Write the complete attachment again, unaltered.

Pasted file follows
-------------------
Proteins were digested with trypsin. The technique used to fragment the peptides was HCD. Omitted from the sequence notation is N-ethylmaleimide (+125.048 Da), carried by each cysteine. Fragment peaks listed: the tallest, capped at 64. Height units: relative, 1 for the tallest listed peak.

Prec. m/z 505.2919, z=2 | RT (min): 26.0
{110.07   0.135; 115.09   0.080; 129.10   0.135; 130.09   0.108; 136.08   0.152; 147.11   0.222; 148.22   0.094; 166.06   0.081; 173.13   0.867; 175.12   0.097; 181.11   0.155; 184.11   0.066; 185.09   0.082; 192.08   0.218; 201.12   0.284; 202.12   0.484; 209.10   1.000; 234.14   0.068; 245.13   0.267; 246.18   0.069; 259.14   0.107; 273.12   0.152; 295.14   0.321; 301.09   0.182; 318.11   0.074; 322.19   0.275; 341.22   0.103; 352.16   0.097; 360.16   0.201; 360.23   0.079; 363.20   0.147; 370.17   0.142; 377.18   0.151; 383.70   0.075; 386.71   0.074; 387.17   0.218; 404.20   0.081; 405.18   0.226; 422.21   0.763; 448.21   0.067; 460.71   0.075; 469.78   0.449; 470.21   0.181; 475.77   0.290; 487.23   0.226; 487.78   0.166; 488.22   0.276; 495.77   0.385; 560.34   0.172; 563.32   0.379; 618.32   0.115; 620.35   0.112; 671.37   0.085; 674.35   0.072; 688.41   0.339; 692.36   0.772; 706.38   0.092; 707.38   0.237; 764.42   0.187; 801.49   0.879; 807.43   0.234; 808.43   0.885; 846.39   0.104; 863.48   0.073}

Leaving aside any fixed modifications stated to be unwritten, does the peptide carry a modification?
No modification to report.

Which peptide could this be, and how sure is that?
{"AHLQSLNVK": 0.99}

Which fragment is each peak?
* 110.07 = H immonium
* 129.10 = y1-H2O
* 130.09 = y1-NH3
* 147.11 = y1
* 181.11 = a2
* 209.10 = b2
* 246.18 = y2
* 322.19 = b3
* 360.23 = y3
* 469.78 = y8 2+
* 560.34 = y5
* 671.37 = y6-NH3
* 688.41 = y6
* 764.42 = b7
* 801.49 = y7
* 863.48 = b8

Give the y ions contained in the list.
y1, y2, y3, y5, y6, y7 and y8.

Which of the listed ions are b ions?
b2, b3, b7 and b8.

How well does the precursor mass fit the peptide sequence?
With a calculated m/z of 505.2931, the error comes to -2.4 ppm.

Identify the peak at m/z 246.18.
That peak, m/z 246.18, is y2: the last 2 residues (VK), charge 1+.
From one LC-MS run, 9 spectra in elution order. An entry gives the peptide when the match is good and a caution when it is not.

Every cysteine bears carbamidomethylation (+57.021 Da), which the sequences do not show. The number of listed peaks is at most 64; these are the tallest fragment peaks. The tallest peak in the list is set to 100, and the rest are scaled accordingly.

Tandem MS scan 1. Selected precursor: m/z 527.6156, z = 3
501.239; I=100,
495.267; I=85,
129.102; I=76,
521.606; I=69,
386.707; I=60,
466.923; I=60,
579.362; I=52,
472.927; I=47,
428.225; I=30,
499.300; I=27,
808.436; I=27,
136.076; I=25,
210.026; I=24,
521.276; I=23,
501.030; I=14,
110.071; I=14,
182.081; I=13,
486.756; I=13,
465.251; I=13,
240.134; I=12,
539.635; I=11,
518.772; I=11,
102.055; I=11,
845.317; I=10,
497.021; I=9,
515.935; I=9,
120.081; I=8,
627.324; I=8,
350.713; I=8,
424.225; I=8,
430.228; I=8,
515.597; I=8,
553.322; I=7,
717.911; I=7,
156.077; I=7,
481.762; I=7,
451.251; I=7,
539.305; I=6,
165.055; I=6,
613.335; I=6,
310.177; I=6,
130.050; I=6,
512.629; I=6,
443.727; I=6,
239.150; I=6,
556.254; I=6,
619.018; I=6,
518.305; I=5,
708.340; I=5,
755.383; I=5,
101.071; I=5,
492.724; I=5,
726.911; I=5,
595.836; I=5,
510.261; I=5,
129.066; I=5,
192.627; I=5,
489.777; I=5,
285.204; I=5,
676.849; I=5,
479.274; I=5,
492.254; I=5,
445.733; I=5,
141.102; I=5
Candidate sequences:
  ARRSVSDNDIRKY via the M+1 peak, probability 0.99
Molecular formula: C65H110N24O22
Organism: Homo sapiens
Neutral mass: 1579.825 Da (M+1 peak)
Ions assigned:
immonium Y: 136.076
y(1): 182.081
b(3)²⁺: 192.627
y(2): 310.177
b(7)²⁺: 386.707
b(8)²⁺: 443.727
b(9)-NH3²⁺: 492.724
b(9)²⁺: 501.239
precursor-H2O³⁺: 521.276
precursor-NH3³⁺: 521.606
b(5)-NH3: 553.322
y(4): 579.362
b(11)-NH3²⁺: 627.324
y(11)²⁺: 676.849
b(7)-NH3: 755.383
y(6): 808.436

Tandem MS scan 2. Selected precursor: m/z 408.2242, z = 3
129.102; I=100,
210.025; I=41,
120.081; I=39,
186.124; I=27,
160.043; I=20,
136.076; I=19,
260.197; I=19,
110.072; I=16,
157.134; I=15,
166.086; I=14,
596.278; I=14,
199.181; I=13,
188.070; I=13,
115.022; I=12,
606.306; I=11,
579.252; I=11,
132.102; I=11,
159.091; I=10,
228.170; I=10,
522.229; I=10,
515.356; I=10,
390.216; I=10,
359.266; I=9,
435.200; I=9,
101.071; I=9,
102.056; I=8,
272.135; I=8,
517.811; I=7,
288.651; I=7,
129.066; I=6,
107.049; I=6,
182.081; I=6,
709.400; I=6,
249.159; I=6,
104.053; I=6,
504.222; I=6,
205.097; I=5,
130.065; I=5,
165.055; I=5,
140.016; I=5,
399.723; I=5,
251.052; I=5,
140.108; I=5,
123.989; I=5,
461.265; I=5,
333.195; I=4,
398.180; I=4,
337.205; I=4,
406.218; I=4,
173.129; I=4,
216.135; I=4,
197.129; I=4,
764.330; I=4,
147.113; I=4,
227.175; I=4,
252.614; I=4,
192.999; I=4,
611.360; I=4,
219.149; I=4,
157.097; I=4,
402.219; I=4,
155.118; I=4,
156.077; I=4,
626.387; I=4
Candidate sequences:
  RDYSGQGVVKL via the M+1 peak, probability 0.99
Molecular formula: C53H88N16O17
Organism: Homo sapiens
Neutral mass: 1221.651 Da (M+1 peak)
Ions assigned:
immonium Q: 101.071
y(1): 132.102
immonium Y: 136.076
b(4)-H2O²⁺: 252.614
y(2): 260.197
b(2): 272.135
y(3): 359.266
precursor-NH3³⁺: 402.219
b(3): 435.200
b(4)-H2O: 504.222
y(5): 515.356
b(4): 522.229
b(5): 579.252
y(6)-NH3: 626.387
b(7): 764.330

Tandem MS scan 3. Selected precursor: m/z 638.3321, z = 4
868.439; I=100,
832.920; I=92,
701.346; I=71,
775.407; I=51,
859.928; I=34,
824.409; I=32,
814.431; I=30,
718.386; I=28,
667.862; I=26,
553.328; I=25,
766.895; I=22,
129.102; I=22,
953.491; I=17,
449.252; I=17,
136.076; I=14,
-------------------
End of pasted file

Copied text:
Proteins were digested with trypsin. The technique used to fragment the peptides was HCD. Omitted from the sequence notation is N-ethylmaleimide (+125.048 Da), carried by each cysteine. Fragment peaks listed: the tallest, capped at 64. Height units: relative, 1 for the tallest listed peak.

Prec. m/z 505.2919, z=2 | RT (min): 26.0
{110.07   0.135; 115.09   0.080; 129.10   0.135; 130.09   0.108; 136.08   0.152; 147.11   0.222; 148.22   0.094; 166.06   0.081; 173.13   0.867; 175.12   0.097; 181.11   0.155; 184.11   0.066; 185.09   0.082; 192.08   0.218; 201.12   0.284; 202.12   0.484; 209.10   1.000; 234.14   0.068; 245.13   0.267; 246.18   0.069; 259.14   0.107; 273.12   0.152; 295.14   0.321; 301.09   0.182; 318.11   0.074; 322.19   0.275; 341.22   0.103; 352.16   0.097; 360.16   0.201; 360.23   0.079; 363.20   0.147; 370.17   0.142; 377.18   0.151; 383.70   0.075; 386.71   0.074; 387.17   0.218; 404.20   0.081; 405.18   0.226; 422.21   0.763; 448.21   0.067; 460.71   0.075; 469.78   0.449; 470.21   0.181; 475.77   0.290; 487.23   0.226; 487.78   0.166; 488.22   0.276; 495.77   0.385; 560.34   0.172; 563.32   0.379; 618.32   0.115; 620.35   0.112; 671.37   0.085; 674.35   0.072; 688.41   0.339; 692.36   0.772; 706.38   0.092; 707.38   0.237; 764.42   0.187; 801.49   0.879; 807.43   0.234; 808.43   0.885; 846.39   0.104; 863.48   0.073}

Leaving aside any fixed modifications stated to be unwritten, does the peptide carry a modification?
No modification to report.

Which peptide could this be, and how sure is that?
{"AHLQSLNVK": 0.99}

Which fragment is each peak?
* 110.07 = H immonium
* 129.10 = y1-H2O
* 130.09 = y1-NH3
* 147.11 = y1
* 181.11 = a2
* 209.10 = b2
* 246.18 = y2
* 322.19 = b3
* 360.23 = y3
* 469.78 = y8 2+
* 560.34 = y5
* 671.37 = y6-NH3
* 688.41 = y6
* 764.42 = b7
* 801.49 = y7
* 863.48 = b8

Give the y ions contained in the list.
y1, y2, y3, y5, y6, y7 and y8.

Which of the listed ions are b ions?
b2, b3, b7 and b8.

How well does the precursor mass fit the peptide sequence?
With a calculated m/z of 505.2931, the error comes to -2.4 ppm.

Identify the peak at m/z 246.18.
That peak, m/z 246.18, is y2: the last 2 residues (VK), charge 1+.
From one LC-MS run, 9 spectra in elution order. An entry gives the peptide when the match is good and a caution when it is not.

Every cysteine bears carbamidomethylation (+57.021 Da), which the sequences do not show. The number of listed peaks is at most 64; these are the tallest fragment peaks. The tallest peak in the list is set to 100, and the rest are scaled accordingly.

Tandem MS scan 1. Selected precursor: m/z 527.6156, z = 3
501.239; I=100,
495.267; I=85,
129.102; I=76,
521.606; I=69,
386.707; I=60,
466.923; I=60,
579.362; I=52,
472.927; I=47,
428.225; I=30,
499.300; I=27,
808.436; I=27,
136.076; I=25,
210.026; I=24,
521.276; I=23,
501.030; I=14,
110.071; I=14,
182.081; I=13,
486.756; I=13,
465.251; I=13,
240.134; I=12,
539.635; I=11,
518.772; I=11,
102.055; I=11,
845.317; I=10,
497.021; I=9,
515.935; I=9,
120.081; I=8,
627.324; I=8,
350.713; I=8,
424.225; I=8,
430.228; I=8,
515.597; I=8,
553.322; I=7,
717.911; I=7,
156.077; I=7,
481.762; I=7,
451.251; I=7,
539.305; I=6,
165.055; I=6,
613.335; I=6,
310.177; I=6,
130.050; I=6,
512.629; I=6,
443.727; I=6,
239.150; I=6,
556.254; I=6,
619.018; I=6,
518.305; I=5,
708.340; I=5,
755.383; I=5,
101.071; I=5,
492.724; I=5,
726.911; I=5,
595.836; I=5,
510.261; I=5,
129.066; I=5,
192.627; I=5,
489.777; I=5,
285.204; I=5,
676.849; I=5,
479.274; I=5,
492.254; I=5,
445.733; I=5,
141.102; I=5
Candidate sequences:
  ARRSVSDNDIRKY via the M+1 peak, probability 0.99
Molecular formula: C65H110N24O22
Organism: Homo sapiens
Neutral mass: 1579.825 Da (M+1 peak)
Ions assigned:
immonium Y: 136.076
y(1): 182.081
b(3)²⁺: 192.627
y(2): 310.177
b(7)²⁺: 386.707
b(8)²⁺: 443.727
b(9)-NH3²⁺: 492.724
b(9)²⁺: 501.239
precursor-H2O³⁺: 521.276
precursor-NH3³⁺: 521.606
b(5)-NH3: 553.322
y(4): 579.362
b(11)-NH3²⁺: 627.324
y(11)²⁺: 676.849
b(7)-NH3: 755.383
y(6): 808.436

Tandem MS scan 2. Selected precursor: m/z 408.2242, z = 3
129.102; I=100,
210.025; I=41,
120.081; I=39,
186.124; I=27,
160.043; I=20,
136.076; I=19,
260.197; I=19,
110.072; I=16,
157.134; I=15,
166.086; I=14,
596.278; I=14,
199.181; I=13,
188.070; I=13,
115.022; I=12,
606.306; I=11,
579.252; I=11,
132.102; I=11,
159.091; I=10,
228.170; I=10,
522.229; I=10,
515.356; I=10,
390.216; I=10,
359.266; I=9,
435.200; I=9,
101.071; I=9,
102.056; I=8,
272.135; I=8,
517.811; I=7,
288.651; I=7,
129.066; I=6,
107.049; I=6,
182.081; I=6,
709.400; I=6,
249.159; I=6,
104.053; I=6,
504.222; I=6,
205.097; I=5,
130.065; I=5,
165.055; I=5,
140.016; I=5,
399.723; I=5,
251.052; I=5,
140.108; I=5,
123.989; I=5,
461.265; I=5,
333.195; I=4,
398.180; I=4,
337.205; I=4,
406.218; I=4,
173.129; I=4,
216.135; I=4,
197.129; I=4,
764.330; I=4,
147.113; I=4,
227.175; I=4,
252.614; I=4,
192.999; I=4,
611.360; I=4,
219.149; I=4,
157.097; I=4,
402.219; I=4,
155.118; I=4,
156.077; I=4,
626.387; I=4
Candidate sequences:
  RDYSGQGVVKL via the M+1 peak, probability 0.99
Molecular formula: C53H88N16O17
Organism: Homo sapiens
Neutral mass: 1221.651 Da (M+1 peak)
Ions assigned:
immonium Q: 101.071
y(1): 132.102
immonium Y: 136.076
b(4)-H2O²⁺: 252.614
y(2): 260.197
b(2): 272.135
y(3): 359.266
precursor-NH3³⁺: 402.219
b(3): 435.200
b(4)-H2O: 504.222
y(5): 515.356
b(4): 522.229
b(5): 579.252
y(6)-NH3: 626.387
b(7): 764.330

Tandem MS scan 3. Selected precursor: m/z 638.3321, z = 4
868.439; I=100,
832.920; I=92,
701.346; I=71,
775.407; I=51,
859.928; I=34,
824.409; I=32,
814.431; I=30,
718.386; I=28,
667.862; I=26,
553.328; I=25,
766.895; I=22,
129.102; I=22,
953.491; I=17,
449.252; I=17,
136.076; I=14,